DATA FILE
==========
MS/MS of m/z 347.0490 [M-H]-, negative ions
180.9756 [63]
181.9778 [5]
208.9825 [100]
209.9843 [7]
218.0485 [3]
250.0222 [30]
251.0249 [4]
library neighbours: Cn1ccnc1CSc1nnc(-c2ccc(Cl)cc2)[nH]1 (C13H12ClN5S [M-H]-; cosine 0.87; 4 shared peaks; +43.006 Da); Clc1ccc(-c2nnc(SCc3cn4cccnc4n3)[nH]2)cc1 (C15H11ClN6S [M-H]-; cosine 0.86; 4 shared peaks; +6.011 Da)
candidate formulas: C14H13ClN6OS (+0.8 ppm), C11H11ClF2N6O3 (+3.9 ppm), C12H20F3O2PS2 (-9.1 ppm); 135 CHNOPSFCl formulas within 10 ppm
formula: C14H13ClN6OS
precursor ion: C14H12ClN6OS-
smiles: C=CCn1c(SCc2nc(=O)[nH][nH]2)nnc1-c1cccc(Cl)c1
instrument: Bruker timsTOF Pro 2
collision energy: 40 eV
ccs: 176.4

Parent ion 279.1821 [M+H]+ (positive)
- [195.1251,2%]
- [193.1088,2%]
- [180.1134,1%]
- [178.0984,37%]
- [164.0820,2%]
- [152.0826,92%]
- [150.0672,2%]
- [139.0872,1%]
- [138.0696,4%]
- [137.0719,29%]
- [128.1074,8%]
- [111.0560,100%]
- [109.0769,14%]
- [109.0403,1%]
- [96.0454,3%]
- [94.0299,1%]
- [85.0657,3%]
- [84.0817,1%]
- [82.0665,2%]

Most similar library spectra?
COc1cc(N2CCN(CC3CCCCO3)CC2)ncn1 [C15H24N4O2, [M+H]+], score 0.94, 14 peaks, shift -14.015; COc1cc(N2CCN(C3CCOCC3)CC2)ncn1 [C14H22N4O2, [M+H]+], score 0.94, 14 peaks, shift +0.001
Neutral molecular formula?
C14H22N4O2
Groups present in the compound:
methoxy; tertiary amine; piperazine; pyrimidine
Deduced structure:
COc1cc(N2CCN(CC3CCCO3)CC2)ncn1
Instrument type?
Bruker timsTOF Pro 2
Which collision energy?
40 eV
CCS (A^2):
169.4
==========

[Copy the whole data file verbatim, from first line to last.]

MS/MS of m/z 347.0490 [M-H]-, negative ions
180.9756 [63]
181.9778 [5]
208.9825 [100]
209.9843 [7]
218.0485 [3]
250.0222 [30]
251.0249 [4]
library neighbours: Cn1ccnc1CSc1nnc(-c2ccc(Cl)cc2)[nH]1 (C13H12ClN5S [M-H]-; cosine 0.87; 4 shared peaks; +43.006 Da); Clc1ccc(-c2nnc(SCc3cn4cccnc4n3)[nH]2)cc1 (C15H11ClN6S [M-H]-; cosine 0.86; 4 shared peaks; +6.011 Da)
candidate formulas: C14H13ClN6OS (+0.8 ppm), C11H11ClF2N6O3 (+3.9 ppm), C12H20F3O2PS2 (-9.1 ppm); 135 CHNOPSFCl formulas within 10 ppm
formula: C14H13ClN6OS
precursor ion: C14H12ClN6OS-
smiles: C=CCn1c(SCc2nc(=O)[nH][nH]2)nnc1-c1cccc(Cl)c1
instrument: Bruker timsTOF Pro 2
collision energy: 40 eV
ccs: 176.4

Parent ion 279.1821 [M+H]+ (positive)
- [195.1251,2%]
- [193.1088,2%]
- [180.1134,1%]
- [178.0984,37%]
- [164.0820,2%]
- [152.0826,92%]
- [150.0672,2%]
- [139.0872,1%]
- [138.0696,4%]
- [137.0719,29%]
- [128.1074,8%]
- [111.0560,100%]
- [109.0769,14%]
- [109.0403,1%]
- [96.0454,3%]
- [94.0299,1%]
- [85.0657,3%]
- [84.0817,1%]
- [82.0665,2%]

Most similar library spectra?
COc1cc(N2CCN(CC3CCCCO3)CC2)ncn1 [C15H24N4O2, [M+H]+], score 0.94, 14 peaks, shift -14.015; COc1cc(N2CCN(C3CCOCC3)CC2)ncn1 [C14H22N4O2, [M+H]+], score 0.94, 14 peaks, shift +0.001
Neutral molecular formula?
C14H22N4O2
Groups present in the compound:
methoxy; tertiary amine; piperazine; pyrimidine
Deduced structure:
COc1cc(N2CCN(CC3CCCO3)CC2)ncn1
Instrument type?
Bruker timsTOF Pro 2
Which collision energy?
40 eV
CCS (A^2):
169.4